Fat has long been vilified for being the cause of excess weight gain and the current epidemic of obesity worldwide. However, this has been largely misplaced and based on old and outdated science that has since been disproven. Yet many people still don’t understand why you need fat. They continue to shy away from fat and we see this in the products available in the store – fat free, low fat, skim milk, etc. Unfortunately, this often leads to foods replacing the once healthy fats with sugars and artificial sweeteners, the true causes of weight gain and many modern diseases. Fat is an essential part of a healthy diet and has been part of the human diet long before food guidelines started telling us what to eat. It plays many important physiological roles in the body.
Let’s have a look at some of the main reason of why you need fat in your diet:
Certain fats are considered “essential”, meaning that our body cannot synthesize them on its own and they need to be consumed from the diet. The two known essential fatty acids are the polyunsaturated Omega-3 and Omega-6 fats, Alpha-Linolenic Acid (ALA) and Linoleic Acid (LA) respectively. There are other Omega-3 and 6 fats that can be conditionally essential as well, meaning that in certain circumstances, they may be essential. I’m sure many of you have heard of these fats as they have gained popularity within the health and wellness community in the last decade or so in relation to controlling inflammation (see Cell Signalling).
Fat Soluble Vitamins
There are a class of vitamins which are considered ‘fat soluble’, meaning that they require fat to be absorbed and transported throughout the body. These vitamins are Vitamin A, D, E, and K. Each of these play various important roles throughout the body. Deficiency in any of these can lead to pathology and disease, most notably in the media is vitamin D and bone health. Although vitamin D is a key component, vitamins A, E, K all work synergistically to regulate bone health and many other physiological activities throughout the body.
Fat is the primary energy source in our body, providing ATP (the bodies energy molecule) during all but the highest intensities of exercise. Compared to carbohydrates which generate on average 38 ATP per molecule, fat can generate upwards of 129 to 163 ATP depending on the length of the fatty acid. Overall, the body can retain roughly 1000-2500 calories (depending on body size) worth of energy in carbohydrate whereas even a lean average size male may carry over 100,000 calories worth of energy! Clearly our bodies were meant to utilize fat over carbohydrates for majority of our energy needs which is why you need fat in your diet!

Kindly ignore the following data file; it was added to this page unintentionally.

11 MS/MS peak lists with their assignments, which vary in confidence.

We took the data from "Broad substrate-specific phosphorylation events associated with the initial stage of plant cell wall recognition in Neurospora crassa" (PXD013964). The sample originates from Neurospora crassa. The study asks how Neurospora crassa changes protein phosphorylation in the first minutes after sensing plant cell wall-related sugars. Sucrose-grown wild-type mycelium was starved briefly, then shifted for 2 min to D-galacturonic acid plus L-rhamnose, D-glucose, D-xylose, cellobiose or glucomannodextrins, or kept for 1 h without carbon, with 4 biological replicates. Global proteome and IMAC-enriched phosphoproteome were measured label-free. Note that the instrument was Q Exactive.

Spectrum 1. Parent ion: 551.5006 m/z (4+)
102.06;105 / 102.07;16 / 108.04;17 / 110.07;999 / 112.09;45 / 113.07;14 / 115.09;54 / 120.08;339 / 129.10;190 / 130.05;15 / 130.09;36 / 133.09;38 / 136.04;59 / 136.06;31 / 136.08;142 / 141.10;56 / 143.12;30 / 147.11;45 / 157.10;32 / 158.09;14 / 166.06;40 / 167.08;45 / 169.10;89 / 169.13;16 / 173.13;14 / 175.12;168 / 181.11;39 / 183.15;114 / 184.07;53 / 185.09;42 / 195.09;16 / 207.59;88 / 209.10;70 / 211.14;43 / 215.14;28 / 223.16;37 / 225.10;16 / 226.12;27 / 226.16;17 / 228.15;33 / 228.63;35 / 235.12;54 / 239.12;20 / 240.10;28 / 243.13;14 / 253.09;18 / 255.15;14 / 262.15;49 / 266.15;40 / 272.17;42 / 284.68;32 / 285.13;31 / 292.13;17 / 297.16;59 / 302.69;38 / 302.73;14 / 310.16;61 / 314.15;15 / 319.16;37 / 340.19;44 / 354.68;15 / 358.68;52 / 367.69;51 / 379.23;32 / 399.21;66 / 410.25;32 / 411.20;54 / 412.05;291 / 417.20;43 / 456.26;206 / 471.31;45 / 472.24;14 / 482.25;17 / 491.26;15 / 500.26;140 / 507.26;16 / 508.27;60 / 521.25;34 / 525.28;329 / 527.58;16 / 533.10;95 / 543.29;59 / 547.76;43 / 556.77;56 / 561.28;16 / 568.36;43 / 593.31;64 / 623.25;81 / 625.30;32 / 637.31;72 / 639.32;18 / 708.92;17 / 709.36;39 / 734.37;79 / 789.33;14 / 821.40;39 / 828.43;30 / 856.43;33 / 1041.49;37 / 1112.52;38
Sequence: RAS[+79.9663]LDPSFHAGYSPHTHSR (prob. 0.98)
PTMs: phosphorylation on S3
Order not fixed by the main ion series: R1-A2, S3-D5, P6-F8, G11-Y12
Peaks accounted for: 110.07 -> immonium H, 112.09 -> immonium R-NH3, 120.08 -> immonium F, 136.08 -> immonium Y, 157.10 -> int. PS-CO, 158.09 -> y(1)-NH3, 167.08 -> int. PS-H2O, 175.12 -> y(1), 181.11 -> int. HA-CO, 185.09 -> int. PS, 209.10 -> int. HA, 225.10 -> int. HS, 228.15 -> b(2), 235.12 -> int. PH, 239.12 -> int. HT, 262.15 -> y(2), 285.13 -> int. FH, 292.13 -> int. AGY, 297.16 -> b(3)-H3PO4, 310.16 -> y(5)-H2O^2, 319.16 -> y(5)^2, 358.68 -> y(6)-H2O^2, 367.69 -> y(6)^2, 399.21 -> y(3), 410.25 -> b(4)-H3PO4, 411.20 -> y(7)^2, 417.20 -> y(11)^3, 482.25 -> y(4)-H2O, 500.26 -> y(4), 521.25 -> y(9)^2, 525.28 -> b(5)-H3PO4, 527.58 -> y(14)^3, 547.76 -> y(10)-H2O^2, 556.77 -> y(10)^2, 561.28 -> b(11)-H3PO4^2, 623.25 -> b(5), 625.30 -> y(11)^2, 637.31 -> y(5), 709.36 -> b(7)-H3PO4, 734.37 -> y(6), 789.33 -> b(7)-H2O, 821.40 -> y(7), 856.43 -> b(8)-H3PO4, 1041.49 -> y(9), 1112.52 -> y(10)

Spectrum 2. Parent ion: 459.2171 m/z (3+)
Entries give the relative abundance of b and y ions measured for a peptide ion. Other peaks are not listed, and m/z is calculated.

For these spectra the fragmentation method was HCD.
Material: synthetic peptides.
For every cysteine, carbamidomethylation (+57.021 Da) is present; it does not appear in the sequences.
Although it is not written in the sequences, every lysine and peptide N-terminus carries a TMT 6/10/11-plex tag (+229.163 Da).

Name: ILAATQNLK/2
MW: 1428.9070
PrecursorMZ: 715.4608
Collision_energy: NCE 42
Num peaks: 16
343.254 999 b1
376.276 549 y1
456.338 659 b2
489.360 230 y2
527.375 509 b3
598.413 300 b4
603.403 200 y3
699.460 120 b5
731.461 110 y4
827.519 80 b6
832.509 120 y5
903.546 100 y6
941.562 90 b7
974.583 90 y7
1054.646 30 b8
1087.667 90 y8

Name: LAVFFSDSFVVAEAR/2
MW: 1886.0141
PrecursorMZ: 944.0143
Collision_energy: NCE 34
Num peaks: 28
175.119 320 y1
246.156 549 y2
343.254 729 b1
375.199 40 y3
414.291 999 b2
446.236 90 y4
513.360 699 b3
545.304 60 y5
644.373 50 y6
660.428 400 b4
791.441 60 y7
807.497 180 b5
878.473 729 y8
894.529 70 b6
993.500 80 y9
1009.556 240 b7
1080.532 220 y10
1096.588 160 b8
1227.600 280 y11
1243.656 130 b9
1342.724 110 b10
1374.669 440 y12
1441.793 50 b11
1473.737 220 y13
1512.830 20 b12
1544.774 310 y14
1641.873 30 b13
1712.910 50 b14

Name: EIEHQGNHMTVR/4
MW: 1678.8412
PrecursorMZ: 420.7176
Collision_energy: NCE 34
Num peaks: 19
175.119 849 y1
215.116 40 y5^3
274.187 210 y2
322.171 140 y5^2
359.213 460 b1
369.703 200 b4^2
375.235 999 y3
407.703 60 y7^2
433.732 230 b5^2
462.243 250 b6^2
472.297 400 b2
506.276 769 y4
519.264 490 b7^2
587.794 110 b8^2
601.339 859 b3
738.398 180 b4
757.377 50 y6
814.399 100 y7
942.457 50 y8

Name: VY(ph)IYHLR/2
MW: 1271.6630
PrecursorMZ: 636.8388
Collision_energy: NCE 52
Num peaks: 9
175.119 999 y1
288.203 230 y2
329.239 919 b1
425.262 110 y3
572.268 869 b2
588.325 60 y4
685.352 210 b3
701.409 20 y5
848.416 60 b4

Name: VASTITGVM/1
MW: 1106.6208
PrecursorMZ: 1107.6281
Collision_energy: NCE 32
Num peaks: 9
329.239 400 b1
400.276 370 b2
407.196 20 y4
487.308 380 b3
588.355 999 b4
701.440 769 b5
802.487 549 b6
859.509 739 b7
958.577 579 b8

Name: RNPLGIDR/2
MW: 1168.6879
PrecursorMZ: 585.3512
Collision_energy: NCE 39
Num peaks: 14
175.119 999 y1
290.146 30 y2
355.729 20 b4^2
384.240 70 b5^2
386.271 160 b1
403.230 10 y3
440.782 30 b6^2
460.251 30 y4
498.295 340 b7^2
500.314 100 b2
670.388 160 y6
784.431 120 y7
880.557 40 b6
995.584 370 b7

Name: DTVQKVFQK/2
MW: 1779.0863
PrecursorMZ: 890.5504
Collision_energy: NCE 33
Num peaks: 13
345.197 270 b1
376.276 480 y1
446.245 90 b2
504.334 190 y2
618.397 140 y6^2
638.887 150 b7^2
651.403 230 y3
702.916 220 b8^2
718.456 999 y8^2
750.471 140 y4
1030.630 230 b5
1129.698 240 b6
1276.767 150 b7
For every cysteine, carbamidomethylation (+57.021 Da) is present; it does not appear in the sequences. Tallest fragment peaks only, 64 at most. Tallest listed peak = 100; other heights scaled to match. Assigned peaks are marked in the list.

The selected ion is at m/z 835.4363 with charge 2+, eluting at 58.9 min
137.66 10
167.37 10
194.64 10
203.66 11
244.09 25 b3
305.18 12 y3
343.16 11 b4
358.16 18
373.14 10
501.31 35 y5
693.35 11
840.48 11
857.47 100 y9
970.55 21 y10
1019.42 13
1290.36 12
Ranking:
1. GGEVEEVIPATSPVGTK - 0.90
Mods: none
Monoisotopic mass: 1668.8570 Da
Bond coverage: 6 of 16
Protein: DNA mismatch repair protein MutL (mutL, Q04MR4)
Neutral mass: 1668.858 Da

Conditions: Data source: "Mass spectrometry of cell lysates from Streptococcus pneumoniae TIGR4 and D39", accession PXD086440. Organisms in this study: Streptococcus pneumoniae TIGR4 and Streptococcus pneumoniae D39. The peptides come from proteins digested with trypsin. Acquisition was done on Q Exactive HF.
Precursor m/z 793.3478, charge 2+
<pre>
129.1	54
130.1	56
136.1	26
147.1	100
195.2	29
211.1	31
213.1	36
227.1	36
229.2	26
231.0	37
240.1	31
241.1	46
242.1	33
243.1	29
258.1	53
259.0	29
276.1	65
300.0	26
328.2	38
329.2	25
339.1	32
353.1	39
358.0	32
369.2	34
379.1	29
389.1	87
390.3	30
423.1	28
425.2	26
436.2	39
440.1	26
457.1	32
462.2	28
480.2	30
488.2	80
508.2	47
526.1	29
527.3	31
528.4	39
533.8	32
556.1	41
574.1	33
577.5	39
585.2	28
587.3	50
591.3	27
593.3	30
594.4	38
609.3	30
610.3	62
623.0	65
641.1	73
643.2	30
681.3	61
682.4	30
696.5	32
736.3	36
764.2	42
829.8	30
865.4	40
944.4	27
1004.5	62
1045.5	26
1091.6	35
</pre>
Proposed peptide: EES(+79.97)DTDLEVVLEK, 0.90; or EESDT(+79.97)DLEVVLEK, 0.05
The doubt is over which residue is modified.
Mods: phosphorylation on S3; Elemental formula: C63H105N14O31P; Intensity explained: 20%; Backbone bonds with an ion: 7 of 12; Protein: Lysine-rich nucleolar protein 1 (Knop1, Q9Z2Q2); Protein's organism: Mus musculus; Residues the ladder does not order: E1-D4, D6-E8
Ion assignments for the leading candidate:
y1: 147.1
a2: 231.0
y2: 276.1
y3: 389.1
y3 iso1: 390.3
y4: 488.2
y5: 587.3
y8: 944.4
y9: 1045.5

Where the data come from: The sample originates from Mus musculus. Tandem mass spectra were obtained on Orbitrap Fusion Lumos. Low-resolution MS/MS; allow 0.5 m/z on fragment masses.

Cell Wall Constituent
Every single cell in our body is made up of fats. The membrane of the cell is composed of a bilayer of phospholipids (phosphate and fats) as well as cholesterol which maintains the fluidity of the cell and controls what enters and leaves the cell. This lipid bilayer is extremely important in regulating the health of the cell and thus the organ, organ system and organism (you).
Certain fats are the building blocks of our hormones, the signalling molecules that regulate everything from our growth, our metabolism and even our psychological state. Of key importance is cholesterol – it is the backbone in the synthesis of our sex hormones; testosterone and estrogen being the most widely known. Vitamin D is also considered a hormone as it acts to regulate cell signalling, and as we learned above, Vitamin D requires fat for its proper functioning.
Brain and Myelin Sheath
The brain and nervous system is comprised of a vast amount of fat. Nearly all the nerves that run through your body that signal everything from conscious sensations and the unconscious control of your heart are covered in a sheath of fat. This cover is called the Myelin Sheath. This fatty protective cover allows your nerves to conduct signals far faster than if they did not have it. Fat also plays a vital role in protection and insulation of the brain and nervous system. Recent studies have shown that fats can play a protective role in preventing neurodegenerative diseases1. Yet another reason for why you need fat in your diet.
Another major role of fats is cell signaling, how each and every cell throughout your body communicates and orchestrates its fine physiological controls. Various polyunsaturated fats help form what are known as the eicosanoids. These molecules are important in cell signalling of various kinds, including inflammation and immune responses. Much of the talks about Omega-3 and 6 are closely related to how these affect eicosanoid homeostasis (balance) in the body.
Hopefully by now, you can see why you need fat in your diet and why it is essential that you continue to eat healthy natural fats. If your diet is deficient in these, then all the processes mentioned above may suffer and thus your overall health may suffer. For more information on fat physiology and healthy fats, Dr. Mark Hyman has released a fantastic book on fats titled Eat Fat Get Thin, which you can find here.
Richard Game: BKin(Hons), Nutritionist, Holistic Health Coach, Strength & Conditioning Coach. Founder of The Primal Way
- Sanders R. Can some types of fat protect us from brain disease? Berkley News [Internet] 2016 [cited 2017 Jan 21] from http://news.berkeley.edu/2016/09/08/can-some-types-of-fat-protect-us-from-brain-disease/